Of course, the confrontation between Harry and Holly – all set on a gigantic Vienna Ferris wheel – is one of the film’s real treats, especially considering that we are seeing two of the stars of CITIZEN KANE go mano-a-mano.  It also goes to prove (a) what a thanklessly naturalistic talent that Cotten was, especially during the pre-Method era of stilted and stiff performances and (b) what a sublimely original creation Harry Lime is: he’s one of the most memorable villains in the history of the medium.  Cotton in particular is has been largely overlooked in the film, but it is his searing and frequently touching performance as a man that has to deal with a life altering betrayal that gives the film a true heartbeat.  Clearly, Lime is in the forefront, and his reveal in the film also is easily the most famous and unforgettable of the movies, with his face being illuminated by the bright lights of a nearby apartment window, after which he gives his drunken friend – whom has though he’s been dead up to this time – a sardonic and mischievous grin.   

Their later confrontation of the Ferris wheel further reveals the heartlessness of Harry as the villain.  This man is clearly a vile and detestable force for his criminal activities, but the way Welles playfully performs with a dash of charisma and well-spoken eloquence makes Lime sort of a likeable and cultured cretin, not too dissimilar form how Anthony Hopkins would play Hannibal Lector 40-plus years later.  The manner with which he responds to Holly’s charges of immoral criminal activity reflects both Lime’s careful poetry with words, not to mention his undying and manipulative fiendishness: “I never feel comfortable on these sort of things. Victims?  Don't be melodramatic. Look down there. Tell me. Would you really feel any pity if one of those dots stopped moving forever?  If I offered you twenty thousand pounds for every dot that stopped, would you really, old man, tell me to keep my money, or would you calculate how many dots you could afford to spare?”  His calm-spoken disregard to humanity is totally chilling.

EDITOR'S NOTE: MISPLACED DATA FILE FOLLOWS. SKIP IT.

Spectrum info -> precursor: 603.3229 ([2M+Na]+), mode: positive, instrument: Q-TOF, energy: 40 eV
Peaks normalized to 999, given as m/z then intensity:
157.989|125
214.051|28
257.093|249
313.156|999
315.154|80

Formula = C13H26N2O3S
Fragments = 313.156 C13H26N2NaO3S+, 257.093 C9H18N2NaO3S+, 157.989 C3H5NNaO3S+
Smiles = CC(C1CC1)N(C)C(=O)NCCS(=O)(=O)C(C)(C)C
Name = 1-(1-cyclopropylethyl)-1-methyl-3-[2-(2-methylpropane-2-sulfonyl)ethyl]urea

The greatest passage of dialogue was actually authored by Welles himself, during which Lime tries to offer a maddening, but somewhat logical, motivation for his actions: "In Italy for 30 years under the Borgias they had warfare, terror, murder, and bloodshed, but they produced Michelangelo, Leonardo da Vinci, and the Renaissance. In Switzerland they had brotherly love - they had 500 years of democracy and peace, and what did that produce? The cuckoo clock."  Although Welles has wrongly credited himself with writing all of Lime’s dialogue, it is true that he wrote this impromptu speech, THE THIRD MAN’S most famous, as it shows Lime simultaneously at his most sinister, corrupt, and whimsical.  Second to Charles Foster Kane, this is Welles’ most ravishingly iconic role.  

The film’s climatic conclusion, a foot race which involves a jolting, fever pitched, and perfectly edited chase sequence through the sewers of Vienna to apprehend Lime, is one of the most wonderfully realized and constructed action sequences ever conceived.  The way Reed here juxtaposes tight shoots of Lime’s desperate and tired face with long vistas of the foreboding and dreary sewer canals and corners is a visual nirvana.  Reed paints his images with such a loving regard to lighting and shadow play, not to mention skewed angles to elevate the emotional tension, have been duplicated countless times after, to much lesser success.